In the illustration above we have added a frame that contains a map with two layers, a drawing layer showing buildings in Monaco and an image layer showing the Bing Satellite image server imagery for Monaco.   We have edited the Z value in the map frame's properties to be 2 and have changed one of the two Mexico frame Z property values to be 0 while leaving the other at 1.   That specifies the map's frame will be drawn lower than the two frames showing Mexico.

 

See the Z Order discussion in the Layers Pane topic for examples.

Image Rendering

When printing, images will be rendered to the full resolution available within the image.    That can provide some astonishingly high resolution in the case of image server images which are brought in on demand.

 

 

For example, the above shows a PDF created from the layout which includes a map that has a Bing satellite image layer.   The PDF supports high resolution so Manifold automatically brings in whatever tiles are required to utilize that high resolution.

 

If we zoom further in there is no apparent pixilation in the image, a result of the high resolution available for such images from the Bing server.   The vector layer showing buildings is also razor sharp.

Layout Frames with Image Server Layers

Most image servers, that is, raster images brought in from a web server such as Bing Satellite or Google Streets, cover the entire Earth.   If such an image is zoomed to fit it displays the entire Earth, as in the illustration below at left.

 

 

 

The images above show a Print Preview of a map that contains two layers: a Bing Satellite image server layer to provide background context and a drawing layer showing buildings in Monaco.   If we create a Print Preview of such a map, the map is shown in a frame within a layout with the map zoomed to fit.   However, because a zoom to fit zooms to the extent of the largest layer a zoom to fit using that map will zoom to the entire Earth as seen in the illustration at left above.

 

To zoom into the region around Monaco we double-click the frame to lock all pan and zoom motions to the frame and then using a Right-click and drag we zoom box into the view until we get to the region immediately around Monaco as seen at right.   To guide us, we can use the barely-visible dot near the center of the screen in the display at left that marks where the buildings layer appears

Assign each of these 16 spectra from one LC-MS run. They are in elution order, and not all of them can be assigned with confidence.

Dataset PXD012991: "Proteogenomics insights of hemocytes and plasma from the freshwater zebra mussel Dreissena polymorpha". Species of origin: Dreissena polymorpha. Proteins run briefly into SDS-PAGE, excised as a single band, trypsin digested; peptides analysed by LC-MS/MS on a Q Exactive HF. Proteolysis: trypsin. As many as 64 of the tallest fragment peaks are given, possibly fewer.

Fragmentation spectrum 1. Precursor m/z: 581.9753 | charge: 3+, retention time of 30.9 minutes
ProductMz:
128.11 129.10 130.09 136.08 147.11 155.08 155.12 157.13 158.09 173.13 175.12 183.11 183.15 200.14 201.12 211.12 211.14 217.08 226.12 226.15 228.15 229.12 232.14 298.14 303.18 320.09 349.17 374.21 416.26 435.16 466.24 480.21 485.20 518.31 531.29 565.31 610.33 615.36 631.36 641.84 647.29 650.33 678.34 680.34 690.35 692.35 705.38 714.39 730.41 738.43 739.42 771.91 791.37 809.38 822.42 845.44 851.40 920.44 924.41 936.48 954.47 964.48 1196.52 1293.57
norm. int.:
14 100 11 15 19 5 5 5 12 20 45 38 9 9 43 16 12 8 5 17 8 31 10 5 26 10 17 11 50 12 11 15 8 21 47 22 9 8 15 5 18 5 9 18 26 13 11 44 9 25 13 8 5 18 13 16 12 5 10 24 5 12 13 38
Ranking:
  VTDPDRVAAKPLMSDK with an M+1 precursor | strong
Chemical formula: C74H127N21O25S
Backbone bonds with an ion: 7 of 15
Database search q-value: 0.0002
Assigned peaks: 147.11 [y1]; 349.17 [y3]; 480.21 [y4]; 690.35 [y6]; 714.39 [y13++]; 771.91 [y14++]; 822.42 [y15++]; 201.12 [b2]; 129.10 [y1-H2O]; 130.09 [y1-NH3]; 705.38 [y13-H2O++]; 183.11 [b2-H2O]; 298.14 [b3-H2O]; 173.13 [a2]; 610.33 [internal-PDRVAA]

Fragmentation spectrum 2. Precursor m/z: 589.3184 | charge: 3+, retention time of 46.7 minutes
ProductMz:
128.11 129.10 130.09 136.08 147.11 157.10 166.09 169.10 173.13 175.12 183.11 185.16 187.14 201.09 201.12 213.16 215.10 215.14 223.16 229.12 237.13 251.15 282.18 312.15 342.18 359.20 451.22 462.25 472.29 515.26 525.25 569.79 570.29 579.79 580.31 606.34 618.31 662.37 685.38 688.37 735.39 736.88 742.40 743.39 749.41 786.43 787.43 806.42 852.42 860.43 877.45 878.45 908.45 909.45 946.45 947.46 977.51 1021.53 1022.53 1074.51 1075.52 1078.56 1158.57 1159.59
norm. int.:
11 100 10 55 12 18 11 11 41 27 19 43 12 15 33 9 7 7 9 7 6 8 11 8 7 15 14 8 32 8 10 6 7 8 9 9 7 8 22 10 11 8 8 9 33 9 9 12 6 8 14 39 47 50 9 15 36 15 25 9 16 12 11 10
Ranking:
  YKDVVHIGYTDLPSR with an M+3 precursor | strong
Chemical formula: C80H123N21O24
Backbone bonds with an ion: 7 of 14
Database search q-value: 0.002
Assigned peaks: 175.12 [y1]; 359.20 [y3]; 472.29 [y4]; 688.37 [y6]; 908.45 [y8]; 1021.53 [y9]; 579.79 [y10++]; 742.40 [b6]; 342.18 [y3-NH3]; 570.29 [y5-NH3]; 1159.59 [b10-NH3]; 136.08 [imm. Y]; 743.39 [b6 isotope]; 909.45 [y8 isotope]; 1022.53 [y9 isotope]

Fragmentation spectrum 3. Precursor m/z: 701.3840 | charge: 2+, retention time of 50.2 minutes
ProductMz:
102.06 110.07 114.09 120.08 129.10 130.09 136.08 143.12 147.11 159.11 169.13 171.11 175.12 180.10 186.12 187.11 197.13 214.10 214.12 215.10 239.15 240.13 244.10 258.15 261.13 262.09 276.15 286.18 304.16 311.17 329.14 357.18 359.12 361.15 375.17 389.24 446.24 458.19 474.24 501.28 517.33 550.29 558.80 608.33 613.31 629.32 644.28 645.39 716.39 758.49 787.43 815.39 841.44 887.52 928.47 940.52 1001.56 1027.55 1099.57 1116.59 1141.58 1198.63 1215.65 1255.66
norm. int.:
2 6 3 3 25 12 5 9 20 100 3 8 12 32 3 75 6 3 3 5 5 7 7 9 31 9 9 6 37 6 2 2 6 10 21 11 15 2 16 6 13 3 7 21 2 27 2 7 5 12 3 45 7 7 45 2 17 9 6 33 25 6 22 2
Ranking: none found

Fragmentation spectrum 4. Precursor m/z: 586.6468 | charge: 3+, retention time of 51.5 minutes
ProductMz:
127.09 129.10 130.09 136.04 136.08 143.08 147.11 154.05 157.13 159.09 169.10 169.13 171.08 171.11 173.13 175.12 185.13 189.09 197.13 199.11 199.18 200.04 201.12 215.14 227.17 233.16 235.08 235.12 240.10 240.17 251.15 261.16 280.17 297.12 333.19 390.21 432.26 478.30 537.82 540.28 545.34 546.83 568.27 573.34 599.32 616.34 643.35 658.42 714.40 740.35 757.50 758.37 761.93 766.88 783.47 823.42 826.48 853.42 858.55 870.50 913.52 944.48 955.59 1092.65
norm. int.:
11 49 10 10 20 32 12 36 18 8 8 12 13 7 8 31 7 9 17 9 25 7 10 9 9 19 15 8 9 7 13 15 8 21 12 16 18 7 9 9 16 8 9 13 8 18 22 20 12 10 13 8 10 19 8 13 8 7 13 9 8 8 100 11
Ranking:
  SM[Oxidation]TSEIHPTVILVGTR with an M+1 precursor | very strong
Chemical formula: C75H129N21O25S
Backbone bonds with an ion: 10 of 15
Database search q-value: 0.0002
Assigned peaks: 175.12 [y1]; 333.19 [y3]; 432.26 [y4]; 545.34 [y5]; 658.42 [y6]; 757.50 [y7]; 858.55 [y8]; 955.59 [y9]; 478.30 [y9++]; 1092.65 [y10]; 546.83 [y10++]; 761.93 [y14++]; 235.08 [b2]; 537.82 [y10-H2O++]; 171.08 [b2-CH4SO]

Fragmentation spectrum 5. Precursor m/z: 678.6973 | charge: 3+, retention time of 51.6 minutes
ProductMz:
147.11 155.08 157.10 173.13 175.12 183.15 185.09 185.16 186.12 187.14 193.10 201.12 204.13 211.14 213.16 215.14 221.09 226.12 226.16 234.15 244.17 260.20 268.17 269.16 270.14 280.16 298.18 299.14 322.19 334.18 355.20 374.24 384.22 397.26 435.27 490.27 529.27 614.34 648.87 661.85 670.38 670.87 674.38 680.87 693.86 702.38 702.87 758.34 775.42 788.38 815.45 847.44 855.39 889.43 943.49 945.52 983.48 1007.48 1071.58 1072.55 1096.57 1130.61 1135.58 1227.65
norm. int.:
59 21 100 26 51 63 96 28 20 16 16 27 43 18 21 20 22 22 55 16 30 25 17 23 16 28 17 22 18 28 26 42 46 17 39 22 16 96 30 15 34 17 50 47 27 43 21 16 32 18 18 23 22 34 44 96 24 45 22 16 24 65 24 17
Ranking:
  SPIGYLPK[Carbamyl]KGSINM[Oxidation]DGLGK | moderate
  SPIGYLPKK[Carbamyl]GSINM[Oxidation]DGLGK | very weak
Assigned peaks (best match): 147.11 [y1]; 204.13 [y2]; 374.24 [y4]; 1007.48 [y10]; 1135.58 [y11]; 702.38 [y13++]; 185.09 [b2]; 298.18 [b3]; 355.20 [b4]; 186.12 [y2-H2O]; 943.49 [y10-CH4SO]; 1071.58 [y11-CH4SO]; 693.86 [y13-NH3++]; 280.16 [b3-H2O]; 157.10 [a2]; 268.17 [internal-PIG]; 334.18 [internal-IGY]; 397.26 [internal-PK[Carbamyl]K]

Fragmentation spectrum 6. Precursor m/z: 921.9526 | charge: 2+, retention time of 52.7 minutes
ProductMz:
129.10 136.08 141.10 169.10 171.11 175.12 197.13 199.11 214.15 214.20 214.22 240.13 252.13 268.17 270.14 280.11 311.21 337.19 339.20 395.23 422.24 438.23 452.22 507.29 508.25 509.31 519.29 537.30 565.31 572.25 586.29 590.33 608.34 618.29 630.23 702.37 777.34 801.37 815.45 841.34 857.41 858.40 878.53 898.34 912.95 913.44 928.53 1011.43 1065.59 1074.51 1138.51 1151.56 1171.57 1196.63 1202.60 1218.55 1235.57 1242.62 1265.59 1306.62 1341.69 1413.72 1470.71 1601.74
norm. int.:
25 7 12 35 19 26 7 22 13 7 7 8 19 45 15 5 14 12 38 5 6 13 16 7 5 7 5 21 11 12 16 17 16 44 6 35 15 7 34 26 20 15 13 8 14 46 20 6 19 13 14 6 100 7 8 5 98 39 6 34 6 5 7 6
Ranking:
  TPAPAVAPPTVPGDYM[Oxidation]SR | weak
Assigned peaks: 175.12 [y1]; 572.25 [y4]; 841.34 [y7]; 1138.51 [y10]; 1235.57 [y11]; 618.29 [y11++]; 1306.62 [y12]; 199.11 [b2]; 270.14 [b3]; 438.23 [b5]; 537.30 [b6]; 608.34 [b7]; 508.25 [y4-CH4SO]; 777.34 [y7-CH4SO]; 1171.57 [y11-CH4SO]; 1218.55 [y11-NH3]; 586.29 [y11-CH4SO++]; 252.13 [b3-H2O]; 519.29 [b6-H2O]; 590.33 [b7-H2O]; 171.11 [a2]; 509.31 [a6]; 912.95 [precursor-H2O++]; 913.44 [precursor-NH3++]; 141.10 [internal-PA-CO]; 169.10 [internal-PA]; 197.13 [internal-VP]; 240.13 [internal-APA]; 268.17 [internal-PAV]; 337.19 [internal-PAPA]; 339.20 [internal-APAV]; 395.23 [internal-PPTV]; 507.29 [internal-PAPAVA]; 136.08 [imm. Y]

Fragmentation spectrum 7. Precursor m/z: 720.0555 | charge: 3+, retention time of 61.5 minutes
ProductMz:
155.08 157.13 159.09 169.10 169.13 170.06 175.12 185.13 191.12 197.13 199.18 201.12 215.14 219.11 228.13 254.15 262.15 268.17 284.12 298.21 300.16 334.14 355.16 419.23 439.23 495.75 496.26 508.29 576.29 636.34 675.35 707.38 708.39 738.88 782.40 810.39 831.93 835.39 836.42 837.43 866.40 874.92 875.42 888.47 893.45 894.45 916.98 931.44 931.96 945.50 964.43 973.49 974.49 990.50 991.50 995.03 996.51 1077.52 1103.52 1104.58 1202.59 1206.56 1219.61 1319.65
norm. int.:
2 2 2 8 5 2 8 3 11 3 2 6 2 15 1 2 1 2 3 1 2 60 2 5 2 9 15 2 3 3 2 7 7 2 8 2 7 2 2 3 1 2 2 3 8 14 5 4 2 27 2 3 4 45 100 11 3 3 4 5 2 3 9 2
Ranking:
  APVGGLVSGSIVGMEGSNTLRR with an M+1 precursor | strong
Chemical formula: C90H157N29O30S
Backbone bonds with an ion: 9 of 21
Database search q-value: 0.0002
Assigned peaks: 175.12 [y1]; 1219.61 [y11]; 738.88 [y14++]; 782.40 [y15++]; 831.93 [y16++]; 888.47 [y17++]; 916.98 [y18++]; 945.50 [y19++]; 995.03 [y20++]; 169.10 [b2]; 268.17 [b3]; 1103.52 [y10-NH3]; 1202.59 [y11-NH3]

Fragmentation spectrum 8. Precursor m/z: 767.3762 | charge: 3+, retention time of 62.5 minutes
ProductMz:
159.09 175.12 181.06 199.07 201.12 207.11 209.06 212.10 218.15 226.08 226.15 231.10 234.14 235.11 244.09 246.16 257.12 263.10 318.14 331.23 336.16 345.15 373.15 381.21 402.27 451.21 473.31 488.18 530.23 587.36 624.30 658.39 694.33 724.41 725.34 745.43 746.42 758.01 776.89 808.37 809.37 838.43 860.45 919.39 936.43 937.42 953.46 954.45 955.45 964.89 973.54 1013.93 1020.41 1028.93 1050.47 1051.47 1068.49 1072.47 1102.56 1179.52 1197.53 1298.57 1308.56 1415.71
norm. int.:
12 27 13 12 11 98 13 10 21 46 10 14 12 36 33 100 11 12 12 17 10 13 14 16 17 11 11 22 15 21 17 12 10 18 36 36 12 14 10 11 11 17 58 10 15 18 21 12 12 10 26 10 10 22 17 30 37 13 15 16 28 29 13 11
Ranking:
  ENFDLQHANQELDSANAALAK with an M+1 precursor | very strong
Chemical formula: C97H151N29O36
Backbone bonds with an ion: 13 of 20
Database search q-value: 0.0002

It is likely that upcoming Manifold versions will evolve more automatic zoom behaviors for dealing with maps that contain image servers as layers, for example, zooming to fit to the largest layer that does not cover the extents of the entire Earth.  For now, the need to manually zoom into frames that contain whole-Earth image server layers is an example of the Note below on WYSIWYG in Process.

 

Notes

Deletions are Confirmed - Deleting frames in a layout displays a confirmation dialog. The default button in the confirmation dialog is set to Cancel.  If we do not want to see the confirmation dialog, we can check the Never show this again box.  That will remove the confirmation dialog for deleting frames in layouts, for deleting objects in drawing layers, for deleting labels and for deleting records in tables.    Another way to eliminate the confirmation dialog is to uncheck the Confirm deleting records box in the Tools - Options dialog.  Frames in a layout are records in a system table, hence the "records" terminology.

 

Layouts are Fully Parallel - Layouts are not only dynamic, they are fully parallel.  As parallel processes make changes to components those will be updated within any frames in which they appear in any layouts.   For example, if we create a data source using some remote server that contains large vector drawings but the combination of a remote server and a slow connection requires a few minutes for the data for a really big drawing to make its way to our workstation, when we drag and drop that drawing into a layout we will see how the frame for that drawing becomes populated within the layout as data comes in from the remote server.

 

WYSIWYG in Process - Layouts as currently implemented are only approximately WYSIWYG ("What You See Is What You Get") when View - Zoom to Native has been applied so that the size of the layout on our monitor is approximately that of the sheet of paper which the layout represents.   If we zoom further in or out the sizes of symbology will stay the same, unlike a sheet of paper as seen in a PDF display where the symbols will get smaller as we zoom out.    Plans are to provide a zoom lock by default for layouts to provide a more WYSIWYG effect to better mimic the fixed zoom of a sheet of paper.

 

Rendering Engines - Tools - Options settings in Manifold control what rendering engine is used for display to the monitor.  Layouts always use the Normal engine with all features such as antialiasing and transparency used to render frames.  

 

See Also

Getting Started

 

User Interface Basics

 

Maps

 

Tables

 

Queries

 

Drawings

 

Images

 

Labels

 

Project Pane

 

Info Pane

 

Layers Pane

 

Legends

 

Layouts: Text Frames

 

Layouts: Layers Pane

 

Layouts: Info Pane

 

Layouts: Create Commands

 

Layouts: Alignment Commands

 

New Legend

 

File - Page Setup

 

File - Print

 

File - Print Preview

 

Example: Layout Properties - Editing properties which appear in the mfd_meta table for a layout changes the content of that layout.   We can exploit that effect to create standardized layouts which are then re-cycled for different content.